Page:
Ronald Cooper, now 80, competed in the 1948 Games as a boxer.

He said the 2012 Games, with its budget of 9.25 (b) billion pounds Sterling (17 (b) billion US dollars), would be a far cry from the modest Games he remembered from 64 years ago.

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Subjects: Paralympic Games, Disability sports, Events, Sports
People: Boris Johnson, Sebastian Coe, Christine Ohuruogu
Locations: London, England, United Kingdom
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UK Olympics
Title:
SD
Summary: Fears that global finance crisis will affect 2012 Games
Story No: 582284
Source: POOL, AP TELEVISION, VNR
Aspect Ratio: 4:3
Date: 10/16/2008 05:12 PM
People: Boris Johnson
Subscription:

SHOTLIST:

Pool

16 October 2008

1. Various of British athletes being paraded through London

2. Aerial of crowds awaiting athletes in Trafalgar Square

3. Fanfare as athletes are showered with confetti

4. Athletes waving to cheering crowd

5. Various of crowds celebrating and waving flags

AP Television

16 October 2008

6. SOUNDBITE: (English) Tessa Jowell, UK Olympics Minister:

"We bid for the Games in one economic climate, and we're hosting them and preparing for the staging of them in another. It's a matter of fact that there's less private-sector money at this moment than there was when we first won the bid. However, we have to expect that this will change over time."

7. Various of London mayor Boris Johnson chatting with athletes

8. SOUNDBITE: (English) Boris Johnson, Mayor of London:

"Obviously its tighter times than they were before, and we're now going to deliver the Games in very different economic circumstances from those in which we won the right - the privilege - to host them. But I think the international community understands this. They know that we're going to use British ingenuity, British inventiveness to deliver a Games that's every bit as wonderful as the Games in Beijing - but in our own way."

AP Television

FILE: Recent, exact date unknown

9. Wide of Olympic park construction site

10. Construction works

11. Construction vehicle passing Olympic sign

AP Television

16 October 2008

12. Wide of crowds in Trafalgar Square

13. Nelson's Column against cloudy sunlit sky

14. SOUNDBITE: (English) David Cameron, UK opposition leader:

"We've got to work very hard with the government and with everyone involved to make sure that we can fund the Games properly, and that we can bring in private money as well as public money. There are arguments that the government has left it a bit late to do that, and they haven't been particularly competent about that. But look, we've just got to get on and make sure we make these Games every bit as successful as I know they can be."

AP Television

13 October 2008

15. Wide of Lloyds TSB building

16. Close of Lloyds TSB sign

AP Television

16 October 2008

17. Lloyds TSB sponsorship officials in Trafalgar Square

18. SOUNDBITE: (English) Nigel Gilbert, marketing director, Lloyds TSB:

"We have no wish to spend less - or more - than we'd originally planned. So we will be committed to this sponsorship as much as we ever have been throughout this period."

VNR (Olympic Delivery Authority) - ++No re-use/re-sale without clearance++

19. Computer generated images showing completion of Olympic stadium

STORYLINE:

Britain saluted its Olympic heroes on Thursday amid new uncertainty over the country's ability to fund the 2012 Games in London.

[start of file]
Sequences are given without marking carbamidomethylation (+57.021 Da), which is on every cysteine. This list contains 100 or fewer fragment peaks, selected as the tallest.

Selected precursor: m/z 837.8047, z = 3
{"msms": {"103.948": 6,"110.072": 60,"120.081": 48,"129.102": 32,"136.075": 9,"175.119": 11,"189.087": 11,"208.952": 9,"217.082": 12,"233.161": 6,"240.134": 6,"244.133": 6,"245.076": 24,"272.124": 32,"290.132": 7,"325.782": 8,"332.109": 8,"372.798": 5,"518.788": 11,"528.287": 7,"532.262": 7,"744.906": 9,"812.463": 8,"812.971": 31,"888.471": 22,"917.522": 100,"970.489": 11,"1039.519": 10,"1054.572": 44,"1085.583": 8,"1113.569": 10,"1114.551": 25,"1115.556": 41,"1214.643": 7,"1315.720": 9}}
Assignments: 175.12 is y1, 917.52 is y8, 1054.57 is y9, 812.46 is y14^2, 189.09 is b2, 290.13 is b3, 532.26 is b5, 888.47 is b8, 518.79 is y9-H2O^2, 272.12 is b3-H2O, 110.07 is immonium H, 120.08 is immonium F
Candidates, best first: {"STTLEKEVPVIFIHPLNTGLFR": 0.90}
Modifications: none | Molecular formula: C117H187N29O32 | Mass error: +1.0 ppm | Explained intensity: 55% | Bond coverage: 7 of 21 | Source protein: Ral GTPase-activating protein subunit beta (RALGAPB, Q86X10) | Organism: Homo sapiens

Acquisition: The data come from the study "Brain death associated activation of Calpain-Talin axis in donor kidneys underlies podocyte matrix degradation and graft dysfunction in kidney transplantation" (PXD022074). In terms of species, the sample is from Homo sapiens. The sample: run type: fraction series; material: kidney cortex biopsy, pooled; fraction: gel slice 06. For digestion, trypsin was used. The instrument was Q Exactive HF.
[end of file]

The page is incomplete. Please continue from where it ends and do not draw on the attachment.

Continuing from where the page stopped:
Thousands of people flooded the streets of the capital to watch the athletes parading from St Paul's Cathedral through to Trafalgar Square.

There, in the shadow of Nelson's Column, the athletes were feted with fanfares and cascades of confetti.

For officials charged with organising the 2012 Games, the parade was a brief respite from the challenge of grappling with the impact of the international financial crisis.

London mayor Boris Johnson insisted that 2012 wouldn't turn out to be a repeat of the so-called Austerity Games - a reference to the last time London staged the Olympics just after the Second World War - despite the recent downturn in the economy.

"Obviously its tighter times than they were before, and we're now going to deliver the Games in very different economic circumstances from those in which we won the right - the privilege - to host them," he said.

"We're going to use British ingenuity, British inventiveness to deliver a Games that's every bit as wonderful as the Games in Beijing - but in our own way."

The British government has set a budget of 9.3 (b) billion pounds (17 (b) billion US dollars) for the London Olympics.

The private sector is expected to contribute 2 (b) billion pounds (3.4 (b) US dollars) of the cost, of which around 650 (m) million pounds (1.12 (b) US dollars) would come from domestic sponsors.

Much of this has already been pledged, but there's concern the financial crisis may prompt new sponsors to give less than they intended to, or stay away completely.

Around 250 (m) million pounds (431 (m) million US dollars) has still to be found from private-sector companies.

"It's a matter of fact that there's less private-sector money at this moment than there was when we first won the bid," acknowledged Olympics minister Tessa Jowell.

"However, we have to expect that this will change over time."

The government has already indicated that some aspects of the 2012 Olympics, including the athletes' village, may have to be scaled back but it maintains that the overall scope of the project won't be affected.

Britain's opposition leader David Cameron questioned the government's approach to fundraising from the private sector, but said his party would work to ensure the success of the Games.

"We've got to work very hard with the government and with everyone involved to make sure that we can fund the Games properly, and that we can bring in private money as well as public money," he said.